Greg Scandlen has an interesting post today on the market for individual insurance. Many of the comments are informative also. Some highlights:

According to a recent report by Milliman, based on new reporting by carriers required by the National Association of Insurance Commissioners (NAIC), there are only 10,300,000 people covered by individual health insurance – three percent of the population of the United States. And denials would happen only at the time of application for coverage, not after someone is already covered. The trade group America’s Health Insurance Plans (AHIP) reports that 87% of all applicants for individual coverage are accepted.

Brian Liechty states a problem with the 87% number:

The only reason that AHIP reports “87% of all applicants are accepted” is that most people don’t even complete an application. A substantial number of these individuals seek counsel through a qualified health insurance agent. The individual’s situation and options are discussed, and in about 80% of the cases the application is never submitted because it’s known to be a waste of time: The individual would not meet underwriting criteria and/or won’t pay for it.

The correct statement from AHIP should be, “87% of the submitted applications are accepted”. The number of applications approved compared to the number of people truly interested in purchasing one is closer to 10-15%, not 87%.

Notice, though, that “would not meet underwriting criteria” is very different from “won’t pay for it.”

Insurance agent Beverly Gossage responds to Liechty and then expands on the policy issue:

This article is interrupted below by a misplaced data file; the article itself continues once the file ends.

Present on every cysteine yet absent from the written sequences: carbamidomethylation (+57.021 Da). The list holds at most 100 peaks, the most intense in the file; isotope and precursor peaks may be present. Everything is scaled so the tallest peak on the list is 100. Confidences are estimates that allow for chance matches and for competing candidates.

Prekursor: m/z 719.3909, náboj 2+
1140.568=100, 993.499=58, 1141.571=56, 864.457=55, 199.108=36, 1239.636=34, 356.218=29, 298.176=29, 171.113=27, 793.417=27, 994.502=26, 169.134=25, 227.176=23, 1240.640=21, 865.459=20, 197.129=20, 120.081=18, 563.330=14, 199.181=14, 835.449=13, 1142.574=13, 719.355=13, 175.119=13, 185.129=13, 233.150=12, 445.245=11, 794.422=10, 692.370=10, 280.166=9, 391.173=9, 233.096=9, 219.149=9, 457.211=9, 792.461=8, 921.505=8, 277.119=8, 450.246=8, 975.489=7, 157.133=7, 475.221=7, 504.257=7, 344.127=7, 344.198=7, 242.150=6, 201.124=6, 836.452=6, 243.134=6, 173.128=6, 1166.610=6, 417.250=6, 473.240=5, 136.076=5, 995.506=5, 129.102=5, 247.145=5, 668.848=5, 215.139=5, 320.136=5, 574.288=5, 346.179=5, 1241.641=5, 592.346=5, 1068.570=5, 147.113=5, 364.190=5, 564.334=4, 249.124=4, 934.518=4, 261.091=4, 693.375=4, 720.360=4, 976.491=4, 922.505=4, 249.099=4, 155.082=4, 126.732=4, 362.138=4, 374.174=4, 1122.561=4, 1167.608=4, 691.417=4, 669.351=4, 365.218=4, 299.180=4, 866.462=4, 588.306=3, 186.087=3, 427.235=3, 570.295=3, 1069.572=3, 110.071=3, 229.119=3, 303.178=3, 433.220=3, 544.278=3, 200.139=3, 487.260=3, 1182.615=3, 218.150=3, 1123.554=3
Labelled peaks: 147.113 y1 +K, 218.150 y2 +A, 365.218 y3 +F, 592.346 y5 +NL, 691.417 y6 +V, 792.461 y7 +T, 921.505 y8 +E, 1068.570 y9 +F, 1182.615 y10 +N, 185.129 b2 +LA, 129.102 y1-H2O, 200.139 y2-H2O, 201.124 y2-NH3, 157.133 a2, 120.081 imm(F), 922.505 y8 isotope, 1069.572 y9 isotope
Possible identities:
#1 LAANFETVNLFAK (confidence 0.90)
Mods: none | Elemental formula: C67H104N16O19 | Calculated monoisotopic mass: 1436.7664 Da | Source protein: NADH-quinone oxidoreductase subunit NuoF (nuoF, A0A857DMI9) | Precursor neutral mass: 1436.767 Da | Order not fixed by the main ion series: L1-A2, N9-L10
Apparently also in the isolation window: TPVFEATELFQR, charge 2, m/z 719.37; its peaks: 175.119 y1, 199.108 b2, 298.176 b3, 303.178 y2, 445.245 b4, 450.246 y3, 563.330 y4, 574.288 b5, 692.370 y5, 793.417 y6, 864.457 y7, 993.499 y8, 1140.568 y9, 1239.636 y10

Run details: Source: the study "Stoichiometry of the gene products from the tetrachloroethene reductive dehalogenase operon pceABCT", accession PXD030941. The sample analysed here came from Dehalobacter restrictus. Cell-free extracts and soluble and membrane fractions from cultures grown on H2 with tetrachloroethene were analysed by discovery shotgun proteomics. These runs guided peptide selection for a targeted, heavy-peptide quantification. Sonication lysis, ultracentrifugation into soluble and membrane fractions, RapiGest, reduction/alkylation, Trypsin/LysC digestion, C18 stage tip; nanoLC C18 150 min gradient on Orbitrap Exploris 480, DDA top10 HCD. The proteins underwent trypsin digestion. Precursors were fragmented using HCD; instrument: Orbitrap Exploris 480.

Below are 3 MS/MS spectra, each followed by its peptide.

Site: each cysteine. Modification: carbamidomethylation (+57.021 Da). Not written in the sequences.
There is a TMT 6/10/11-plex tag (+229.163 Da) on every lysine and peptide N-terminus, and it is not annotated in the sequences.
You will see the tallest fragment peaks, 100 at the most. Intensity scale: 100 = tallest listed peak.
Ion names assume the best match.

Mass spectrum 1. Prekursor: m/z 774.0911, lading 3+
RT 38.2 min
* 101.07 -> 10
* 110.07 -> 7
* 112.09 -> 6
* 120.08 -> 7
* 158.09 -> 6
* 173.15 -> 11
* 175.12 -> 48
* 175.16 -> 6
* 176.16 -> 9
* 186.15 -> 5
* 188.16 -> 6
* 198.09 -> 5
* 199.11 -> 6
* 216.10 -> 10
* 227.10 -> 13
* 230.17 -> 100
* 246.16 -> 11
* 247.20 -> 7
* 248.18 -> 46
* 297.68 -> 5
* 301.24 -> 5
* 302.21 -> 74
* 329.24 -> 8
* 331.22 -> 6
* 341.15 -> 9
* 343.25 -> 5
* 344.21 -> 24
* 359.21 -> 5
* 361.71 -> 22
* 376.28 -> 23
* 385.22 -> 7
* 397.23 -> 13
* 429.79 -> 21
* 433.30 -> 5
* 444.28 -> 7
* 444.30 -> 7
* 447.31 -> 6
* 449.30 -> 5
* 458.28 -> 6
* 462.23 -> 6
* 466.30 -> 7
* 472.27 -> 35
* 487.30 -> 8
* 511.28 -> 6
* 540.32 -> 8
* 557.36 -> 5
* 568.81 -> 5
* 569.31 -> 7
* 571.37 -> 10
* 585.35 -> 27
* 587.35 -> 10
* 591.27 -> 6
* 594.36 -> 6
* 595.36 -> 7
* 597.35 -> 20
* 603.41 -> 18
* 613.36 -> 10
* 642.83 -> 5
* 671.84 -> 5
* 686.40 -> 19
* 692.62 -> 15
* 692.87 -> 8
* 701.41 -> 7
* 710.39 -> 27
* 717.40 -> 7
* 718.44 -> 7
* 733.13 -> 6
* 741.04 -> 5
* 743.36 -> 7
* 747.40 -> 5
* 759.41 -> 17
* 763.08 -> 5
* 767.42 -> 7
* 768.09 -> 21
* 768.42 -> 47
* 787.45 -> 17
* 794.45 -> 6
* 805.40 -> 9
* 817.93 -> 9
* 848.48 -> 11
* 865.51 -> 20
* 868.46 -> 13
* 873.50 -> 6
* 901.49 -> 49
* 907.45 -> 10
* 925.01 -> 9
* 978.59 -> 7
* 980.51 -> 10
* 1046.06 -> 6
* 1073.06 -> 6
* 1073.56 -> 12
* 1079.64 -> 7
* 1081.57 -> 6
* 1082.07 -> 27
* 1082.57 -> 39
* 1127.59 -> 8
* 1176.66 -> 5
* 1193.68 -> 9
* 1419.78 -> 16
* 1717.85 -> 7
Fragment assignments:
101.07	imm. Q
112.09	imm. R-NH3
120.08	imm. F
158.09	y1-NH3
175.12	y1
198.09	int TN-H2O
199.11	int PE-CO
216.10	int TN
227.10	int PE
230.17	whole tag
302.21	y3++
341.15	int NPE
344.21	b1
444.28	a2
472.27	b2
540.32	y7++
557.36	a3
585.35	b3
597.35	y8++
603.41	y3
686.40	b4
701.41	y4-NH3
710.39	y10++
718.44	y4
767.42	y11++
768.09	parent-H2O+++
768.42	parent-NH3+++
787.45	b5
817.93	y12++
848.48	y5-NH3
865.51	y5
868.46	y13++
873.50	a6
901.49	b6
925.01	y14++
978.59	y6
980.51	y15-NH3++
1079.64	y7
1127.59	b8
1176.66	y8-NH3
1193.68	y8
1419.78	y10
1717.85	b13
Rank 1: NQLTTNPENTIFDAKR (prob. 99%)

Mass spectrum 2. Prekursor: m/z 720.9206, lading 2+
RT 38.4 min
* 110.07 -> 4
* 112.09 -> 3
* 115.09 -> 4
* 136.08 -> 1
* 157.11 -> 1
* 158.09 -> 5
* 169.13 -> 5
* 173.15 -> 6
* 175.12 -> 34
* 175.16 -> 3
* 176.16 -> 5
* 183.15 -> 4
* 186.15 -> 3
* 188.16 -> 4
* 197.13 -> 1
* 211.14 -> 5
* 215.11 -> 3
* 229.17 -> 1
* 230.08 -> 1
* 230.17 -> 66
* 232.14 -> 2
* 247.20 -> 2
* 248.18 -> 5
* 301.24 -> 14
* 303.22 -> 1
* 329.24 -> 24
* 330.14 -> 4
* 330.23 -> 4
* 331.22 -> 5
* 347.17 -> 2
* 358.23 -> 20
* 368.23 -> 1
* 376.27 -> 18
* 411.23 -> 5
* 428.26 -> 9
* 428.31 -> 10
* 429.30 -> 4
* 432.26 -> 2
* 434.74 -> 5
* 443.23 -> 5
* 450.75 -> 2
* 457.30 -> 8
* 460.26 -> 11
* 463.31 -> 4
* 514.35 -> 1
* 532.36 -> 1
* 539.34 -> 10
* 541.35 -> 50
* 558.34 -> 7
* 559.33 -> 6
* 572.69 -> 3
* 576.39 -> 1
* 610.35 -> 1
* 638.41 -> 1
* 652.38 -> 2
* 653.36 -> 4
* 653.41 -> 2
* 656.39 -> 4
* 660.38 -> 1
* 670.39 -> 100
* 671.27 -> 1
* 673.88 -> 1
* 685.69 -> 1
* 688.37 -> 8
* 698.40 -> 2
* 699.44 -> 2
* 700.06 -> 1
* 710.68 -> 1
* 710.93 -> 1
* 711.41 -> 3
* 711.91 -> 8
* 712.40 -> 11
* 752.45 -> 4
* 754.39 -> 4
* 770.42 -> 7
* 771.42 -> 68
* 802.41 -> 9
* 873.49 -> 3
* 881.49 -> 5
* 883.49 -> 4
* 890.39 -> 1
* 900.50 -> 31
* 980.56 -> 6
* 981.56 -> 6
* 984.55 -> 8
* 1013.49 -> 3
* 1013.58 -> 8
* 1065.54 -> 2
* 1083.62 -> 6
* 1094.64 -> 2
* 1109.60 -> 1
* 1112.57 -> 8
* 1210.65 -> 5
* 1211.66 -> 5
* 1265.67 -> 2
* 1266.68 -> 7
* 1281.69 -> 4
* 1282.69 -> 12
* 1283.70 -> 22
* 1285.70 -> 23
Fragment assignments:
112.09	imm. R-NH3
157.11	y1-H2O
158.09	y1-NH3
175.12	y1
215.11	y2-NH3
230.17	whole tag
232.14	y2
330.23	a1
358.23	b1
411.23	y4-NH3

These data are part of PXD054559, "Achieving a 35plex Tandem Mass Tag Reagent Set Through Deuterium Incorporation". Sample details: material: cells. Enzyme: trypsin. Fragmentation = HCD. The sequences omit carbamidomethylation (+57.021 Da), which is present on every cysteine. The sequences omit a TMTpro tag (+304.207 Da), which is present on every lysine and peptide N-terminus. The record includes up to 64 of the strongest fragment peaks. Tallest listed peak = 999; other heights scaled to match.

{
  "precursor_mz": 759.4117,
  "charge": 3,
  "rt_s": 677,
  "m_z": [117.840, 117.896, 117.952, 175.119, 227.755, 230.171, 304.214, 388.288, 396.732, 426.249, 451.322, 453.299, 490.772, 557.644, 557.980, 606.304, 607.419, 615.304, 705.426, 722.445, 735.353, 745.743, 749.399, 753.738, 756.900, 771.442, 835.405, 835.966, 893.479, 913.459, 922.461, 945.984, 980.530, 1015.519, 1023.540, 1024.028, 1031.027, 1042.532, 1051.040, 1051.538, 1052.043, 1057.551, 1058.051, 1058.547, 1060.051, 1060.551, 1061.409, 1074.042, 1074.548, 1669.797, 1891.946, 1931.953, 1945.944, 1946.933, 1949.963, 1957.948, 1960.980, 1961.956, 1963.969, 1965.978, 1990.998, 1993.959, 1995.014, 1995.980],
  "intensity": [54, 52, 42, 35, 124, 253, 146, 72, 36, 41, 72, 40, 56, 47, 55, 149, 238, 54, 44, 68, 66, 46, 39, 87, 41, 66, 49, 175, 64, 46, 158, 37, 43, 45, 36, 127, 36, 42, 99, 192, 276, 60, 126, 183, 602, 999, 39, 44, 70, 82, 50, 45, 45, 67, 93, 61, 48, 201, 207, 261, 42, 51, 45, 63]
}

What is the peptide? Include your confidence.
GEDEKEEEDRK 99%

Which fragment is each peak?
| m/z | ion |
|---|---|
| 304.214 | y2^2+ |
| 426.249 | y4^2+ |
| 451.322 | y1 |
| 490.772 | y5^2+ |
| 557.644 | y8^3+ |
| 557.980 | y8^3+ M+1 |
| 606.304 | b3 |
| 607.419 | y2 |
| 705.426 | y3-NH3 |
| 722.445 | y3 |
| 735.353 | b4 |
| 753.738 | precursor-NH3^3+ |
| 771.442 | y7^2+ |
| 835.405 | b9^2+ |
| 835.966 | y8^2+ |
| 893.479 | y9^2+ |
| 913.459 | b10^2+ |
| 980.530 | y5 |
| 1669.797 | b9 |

As a health insurance agent for group and individual policies who has been appointed in 23 states, I can tell you that you are right about agents advising some individuals not to apply if we know that they won’t be accepted; however, my experience has been closer to 80% of those who seek a private policy qualify, certainly not 10%-15%.

Here is what I came to realize: Most of those folks seeking private policies, who would most likely be declined, developed high risk conditions while on an employer plan. When the employer plan stopped for whatever reason, they sought a private policy. Had they been on a private plan before they became ill, they would not have been forced to the high risk pool.

Most of these folks would have been far better off if the employer had added to the employee’s salary and let them purchase their own private policy like they do auto and home owner’s insurance.

Devon Herrick points out that it’s typically only when people buy individual health insurance that they realize how expensive it is, and they often adjust to that by abjuring first-dollar coverage. Ralph @ MediBid has a further insight, based on who makes decisions in firms that buy health insurance for their employees:

It has more to do with choice, and spending our own money. In a group situation, the HR [Human Resources] person often chooses for all, and the squeaky wheels get what they want. In the individual market people are deciding for themselves, and spending their own money, and people make better decisions on their own behalf.

And how about this story from Ralph@MediBid:

I was visiting a urologist in FL, who is a client of mine, and the office manager said they had a client who come to them and said she was covered by Blue Cross. She went for surgery, and had a stent installed. They billed Blue Cross, and they told them that her coverage had lapsed, so they would not pay. They billed the patient, and the patient said that they would have to take it up with Blue Cross because [O]bama said that they were not allowed to cancel people’s coverage when they got sick. The doctor explained that they still had to pay premium, and the patient said that Obama never said that, so she keeps coming to the doctor for uncompensated care.

Free lunch, anyone?